As the channels evaporate in the minds of our customers, the only two questions for us are: do we accept this reality and are we ready to act accordingly?

Oh, and one more: just what the heck are we waiting for?

 

 

Innovation · Mobile · Omni-channel

Innovating to parity

Let’s face it, most traditional retailers aren’t very good at innovation. There is no such thing as an R&D budget at most of them. Many barely even have any real process or tangible goals centered on bringing new things to market. Labeling your typical large retailer “reactive” when it comes to innovation is being generous and polite.  Not surprisingly, most of the useful disruption in the retail space has come from outsiders and start-ups.

Recently we have seen a number of sleeping giants begin to awaken to the need to raise their game and pick up the pace. The digital transformation that has swept through retail, and the resulting blurring of the channels, makes it impossible for even the most conservative of brands to sit idle.

Yet, here’s the problem. Most of these retailers are merely focused on closing the gap between them and the obvious or emerging leaders. Once some new technology or marketing technique or experiential dimension begins to prove itself out, then these companies kick into action. Apple starts doing untethered checkout, a couple of  years later mobile POS starts springing up nearly everywhere. A few brands have success with order online, pick up in store, and soon that is on everyone’s list of 2015 projects.

There’s nothing inherently wrong with being mindful of which new strategies are gaining consumer and economic traction and positioning yourself to be a fast follower. And to be sure, if a company finds itself in trouble, it is completely sensible to find the areas of innovation that can quickly deliver the greatest near-term leverage.

But most of these brands are really just innovating to parity. By the time their innovation efforts get to scale, the next big thing is beginning to emerge and once again they themselves behind. It’s the proverbial difference between skating to where the puck is, rather than skating to where it’s going to be.

It’s great that more companies are embracing innovation. But it’s not enough to merely step on the innovation treadmill.

Winning in today’s environment requires a commitment to anticipate, to leap, to experiment, to fail, to refine and get up and try again.

Leading from behind has never worked.

And hoping to lead from parity probably won’t cut it either.

 

 

 

 

Customer Growth Strategy · Mobile · Multi-channel · Omni-channel

Merge ahead

More and more, your web presence is the front-door to your brand, not just a sales channel.

More and more, mobile, and all things digital, blur the lines between e-commerce and brick-and-mortar.

More and more, your channel-centric thinking–and organization, metrics, incentives and budgeting–are becoming barriers to meeting the customer where she is.

More and more, your mission, if you choose to accept it, is embrace the world of channel hop and focus on delivering a frictionless customer experience.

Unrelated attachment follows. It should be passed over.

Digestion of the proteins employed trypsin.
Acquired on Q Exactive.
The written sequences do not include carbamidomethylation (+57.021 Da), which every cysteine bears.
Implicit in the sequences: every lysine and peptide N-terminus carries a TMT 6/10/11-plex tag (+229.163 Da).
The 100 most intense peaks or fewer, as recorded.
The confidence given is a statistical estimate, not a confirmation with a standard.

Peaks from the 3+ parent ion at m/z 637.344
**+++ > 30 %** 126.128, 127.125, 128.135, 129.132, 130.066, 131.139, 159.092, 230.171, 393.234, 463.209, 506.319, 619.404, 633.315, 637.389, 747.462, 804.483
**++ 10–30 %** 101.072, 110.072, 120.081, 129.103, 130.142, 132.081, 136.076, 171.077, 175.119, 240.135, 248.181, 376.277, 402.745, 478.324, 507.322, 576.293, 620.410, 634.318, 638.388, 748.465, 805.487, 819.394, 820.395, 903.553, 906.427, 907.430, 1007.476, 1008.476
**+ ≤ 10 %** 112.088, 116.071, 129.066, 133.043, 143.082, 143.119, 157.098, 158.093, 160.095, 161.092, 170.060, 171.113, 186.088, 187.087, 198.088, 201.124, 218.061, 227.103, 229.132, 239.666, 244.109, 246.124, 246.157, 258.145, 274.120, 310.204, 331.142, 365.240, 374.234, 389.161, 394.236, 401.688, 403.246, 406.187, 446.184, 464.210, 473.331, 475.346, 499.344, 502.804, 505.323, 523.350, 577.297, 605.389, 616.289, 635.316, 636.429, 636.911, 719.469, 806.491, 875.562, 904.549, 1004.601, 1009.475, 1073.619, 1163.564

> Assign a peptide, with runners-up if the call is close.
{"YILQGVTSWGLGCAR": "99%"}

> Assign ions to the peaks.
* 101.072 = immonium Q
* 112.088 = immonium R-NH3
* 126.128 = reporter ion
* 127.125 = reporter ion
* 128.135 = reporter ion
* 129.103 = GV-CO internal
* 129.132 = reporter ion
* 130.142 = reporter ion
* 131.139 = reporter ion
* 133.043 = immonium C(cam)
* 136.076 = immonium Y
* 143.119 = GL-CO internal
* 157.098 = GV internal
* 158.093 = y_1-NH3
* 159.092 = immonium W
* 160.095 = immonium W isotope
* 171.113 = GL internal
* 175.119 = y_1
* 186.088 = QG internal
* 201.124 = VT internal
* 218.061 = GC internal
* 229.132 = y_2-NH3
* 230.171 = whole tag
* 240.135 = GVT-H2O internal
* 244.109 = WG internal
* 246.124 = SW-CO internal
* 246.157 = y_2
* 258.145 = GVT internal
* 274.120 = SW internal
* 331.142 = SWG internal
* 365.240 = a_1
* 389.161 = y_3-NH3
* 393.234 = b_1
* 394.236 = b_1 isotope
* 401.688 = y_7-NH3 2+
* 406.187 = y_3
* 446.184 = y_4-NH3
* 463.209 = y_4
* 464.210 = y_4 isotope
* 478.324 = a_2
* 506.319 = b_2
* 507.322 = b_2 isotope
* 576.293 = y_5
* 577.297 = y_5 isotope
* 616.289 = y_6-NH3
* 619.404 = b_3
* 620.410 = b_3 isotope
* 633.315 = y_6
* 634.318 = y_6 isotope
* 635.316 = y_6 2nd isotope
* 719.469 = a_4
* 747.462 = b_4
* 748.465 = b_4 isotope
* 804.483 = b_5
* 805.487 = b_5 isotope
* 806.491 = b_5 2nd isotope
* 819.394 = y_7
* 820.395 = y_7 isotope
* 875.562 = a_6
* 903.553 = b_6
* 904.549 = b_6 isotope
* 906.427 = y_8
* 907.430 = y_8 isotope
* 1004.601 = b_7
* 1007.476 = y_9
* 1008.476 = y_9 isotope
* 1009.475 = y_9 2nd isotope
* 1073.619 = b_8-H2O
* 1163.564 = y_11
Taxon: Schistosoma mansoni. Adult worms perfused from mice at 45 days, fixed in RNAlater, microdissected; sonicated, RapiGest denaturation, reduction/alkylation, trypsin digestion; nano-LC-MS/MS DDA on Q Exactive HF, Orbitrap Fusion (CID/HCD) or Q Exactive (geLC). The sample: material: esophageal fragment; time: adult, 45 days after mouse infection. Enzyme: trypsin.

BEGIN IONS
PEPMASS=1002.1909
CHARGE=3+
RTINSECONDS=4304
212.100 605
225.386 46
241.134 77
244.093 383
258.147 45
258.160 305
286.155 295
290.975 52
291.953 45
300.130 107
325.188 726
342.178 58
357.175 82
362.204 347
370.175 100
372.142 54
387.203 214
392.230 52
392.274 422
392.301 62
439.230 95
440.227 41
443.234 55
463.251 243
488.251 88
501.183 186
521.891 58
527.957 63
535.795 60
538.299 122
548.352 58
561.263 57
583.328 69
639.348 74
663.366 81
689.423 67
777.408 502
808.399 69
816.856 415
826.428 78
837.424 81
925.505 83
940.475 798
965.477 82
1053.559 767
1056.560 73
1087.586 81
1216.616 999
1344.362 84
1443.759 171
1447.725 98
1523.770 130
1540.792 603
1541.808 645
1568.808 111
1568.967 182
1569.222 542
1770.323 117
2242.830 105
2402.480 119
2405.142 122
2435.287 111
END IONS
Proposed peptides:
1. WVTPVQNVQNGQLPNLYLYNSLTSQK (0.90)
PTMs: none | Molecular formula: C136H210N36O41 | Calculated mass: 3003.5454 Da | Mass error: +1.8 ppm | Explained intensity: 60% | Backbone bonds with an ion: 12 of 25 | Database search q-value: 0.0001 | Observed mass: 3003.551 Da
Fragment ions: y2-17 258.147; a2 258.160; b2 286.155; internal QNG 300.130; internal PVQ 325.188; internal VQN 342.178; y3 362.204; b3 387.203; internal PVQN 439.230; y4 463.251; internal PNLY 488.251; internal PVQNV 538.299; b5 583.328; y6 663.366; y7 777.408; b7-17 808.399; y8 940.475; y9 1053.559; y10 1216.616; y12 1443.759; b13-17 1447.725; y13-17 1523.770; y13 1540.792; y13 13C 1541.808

Merge ahead.

Or risk being side-swiped.

 

 

Customer-centric · Innovation · Mobile · Omni-channel · Personalization · Share of attention

The shopper genome project

No doubt you’ve heard of The Human Genome Project–the effort to decode our species by identifying and mapping all of our genes. Ultimately it’s an effort to better understand what makes us tick, from both a functional and physical standpoint.

As a business or brand leader you have a similar challenge when it comes to decoding your current and potential consumers’ attitudes, needs and behaviors.

In a world of vast and growing choices, the pressure is only increasing to develop deep, actionable insight into your customer base.

In a world where most segments are growing slowly, your only chance for out-sized growth is to gain market share. And that requires understanding which levers to pull that are compelling enough to win new clients or grow share of wallet with existing ones.

In a world where most competitors are either engaged in a race to the bottom or stuck in tired old mass marketing techniques, you have the chance to win big by embracing a “treat different customers differently” strategy. But you need to understand how to meaningfully segment your customer base and exactly which value propositions to deliver to which segments. And you need to get into action.

In a world where smart devices are growing like crazy and (finally!) offer the promise of the right offer to the right customer at the right time, you had better be able to follow consumers as they channel hop and to deliver permission-based, highly relevant and personalized communications.

More than a decade ago Don Peppers and Martha Rodgers opined that the only true lasting competitive advantage is to know more about your customers than the competition–and to be willing to act on that insight.

That’s never been more true than right now.

 

Mobile · Omni-channel · Retail

Learning to harmonize

Let’s face it, nobody’s likely to be happy to hear you join Mumford & Sons on stage–or Crosby, Stills & Nash if you are old like me–to belt out a few tunes together. But that’s just some incredibly unlikely scenario.